“Macbeth” is one of the most successful plays written by William Shakespeare. The play involves a lot of murders and cruelty, whereas the main character of the play, Lady Macbeth turns out to be the personification of cruelty and bloodthirstiness.
At first glance, “Macbeth” is quite a violent play, where murders are mainly directed for the one principal goal – the throne, which the main characters crave for. However, it is important to distinguish honorable and dishonorable violence. To put it more precisely, Macbeth and his wife are apparently inclined to dishonorable violence. They are methodically exterminating all the obstacles on the way of Macbeth to the throne. They murder the king and other people who can be dangerous to Macbeth as a future king. In such a way, they violate all moral norms and act dishonorably. Their violent methods are immoral and their murders are motivated by the desire of taking the throne, i.e. by their vanity. In stark contrast, Macduff is motivated by a noble desire to revenge on the murderer of the king who usurped the throne. In such a context, his struggle against Macbeth which ends up with the execution of Macbeth is a kind of honorable violence because it looks like a punishment of a criminal by a noble man, devoted to his king and country. Therefore, his violent acts are manifestations of the honor and nobleness of Macduff. In fact, even actions of Macbeth could be viewed, in a way, as being justified because it was his wife, Lady Macbeth, who was behind all those murders her husband commits and she does it out of sheer vanity and desire to become the Queen.
In such a way, Lady Macbeth is the personification of evil. Unlike men, Lady Macbeth proves to be a woman, who is plotting and scheming. In this regard, Shakespeare stresses that men are always open in their evil intentions: “There’s daggers in men’s smiles”. (Act II, Scene III). This means that intentions of men can be seen clearly. In this regard, Lady Macbeth is quite different because she is similar to those witches predicting the fate of her husband. At this point, it is possible to trace the common characteristic of women, which are evil and scheming. For instance, it is possible to refer to the famous witches’ scene: “When shall we three meet again in thunder, lightning, or in rain? When the hurlyburly’s done,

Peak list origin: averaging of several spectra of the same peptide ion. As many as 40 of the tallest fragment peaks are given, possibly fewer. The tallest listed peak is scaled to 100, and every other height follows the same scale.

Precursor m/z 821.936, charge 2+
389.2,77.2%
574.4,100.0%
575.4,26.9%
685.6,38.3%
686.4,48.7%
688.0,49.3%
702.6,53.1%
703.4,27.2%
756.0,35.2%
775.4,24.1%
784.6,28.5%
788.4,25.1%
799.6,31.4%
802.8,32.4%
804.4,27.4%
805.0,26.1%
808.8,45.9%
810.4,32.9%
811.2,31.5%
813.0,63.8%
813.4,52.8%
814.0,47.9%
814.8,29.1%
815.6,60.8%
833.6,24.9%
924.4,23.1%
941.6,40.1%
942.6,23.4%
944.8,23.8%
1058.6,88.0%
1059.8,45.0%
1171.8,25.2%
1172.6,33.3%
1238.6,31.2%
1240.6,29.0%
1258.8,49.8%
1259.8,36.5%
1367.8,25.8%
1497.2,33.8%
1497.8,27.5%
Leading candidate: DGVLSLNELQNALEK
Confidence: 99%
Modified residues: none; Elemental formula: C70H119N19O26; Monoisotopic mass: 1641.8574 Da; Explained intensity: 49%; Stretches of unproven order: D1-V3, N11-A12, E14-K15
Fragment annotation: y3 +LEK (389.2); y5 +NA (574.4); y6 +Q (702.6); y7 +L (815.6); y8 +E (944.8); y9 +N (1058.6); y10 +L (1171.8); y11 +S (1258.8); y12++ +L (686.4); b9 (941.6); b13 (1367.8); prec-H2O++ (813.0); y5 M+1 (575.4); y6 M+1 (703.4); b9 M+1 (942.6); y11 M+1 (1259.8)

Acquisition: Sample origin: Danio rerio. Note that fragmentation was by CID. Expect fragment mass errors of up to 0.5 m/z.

When the battle ‘s lost and won”. (Act I, Scene I).
In this regard, Lady Macbeth is also cruel and it is she, who is actually responsible for all the murders that take place in the course of the play. Her husband becomes the mere tool in hands of Lady Macbeth. Remarkably, Lady Macbeth has no regrets about her evil actions: “What’s done is done”. (Act III, Scene II).
At the same time, it is important to place emphasis on the fact that Lady Macbeth does not act directly. She attempts to avoid killing with her own hands by all means. Instead, she is always plotting and pushing her husband and other people to commit murders and other crimes. In fact, she turns out to be a sort of evil genius, who is scheming and plotting and attempts to stay above the fight, maintaining her face as if nothing has happened.
On the other hand, she cannot avoid remorse which pursues her in the end of the play. She feels being guilty for all those murders and crimes she has committed along with her husband. However, her husband may be also viewed as her victim because he could have never committed a single murder, if she had not forced him to do. As a result, Lady Macbeth is the true personification of evil in the play and it is her evil mind that has organized and planned the terrible murders and let rivers of blood flow.
In spite of numerous murders and bloodshed, “Macbeth” can be viewed as a plea for peace and human harmony because the author shows that practically all the murders were committed in vain. Macbeth was misled by witches and all his life turned out to be a failure, while the murders were absolutely senseless. In such a way, Shakespeare claims to reason and humanism of the audience. On the other hand, Lady Macbeth personifies evil, the person, who plots and creates schemes in attempt to manipulate other people. In this regard, Lady Macbeth is similar to such bloodthirsty political leaders as Stalin, who manipulated other people to hold his power. In fact, Lady Macbeth resembles Stalin in her intention to control and manipulate all the people but, at the same time, keep her hands clean from the blood of the slaughtered people, although the murders are committed on the order of Lady Macbeth as the murders were committed on the order of Stalin.
Shakespeare, W. Macbeth. New York: Penguin Classics, 2005.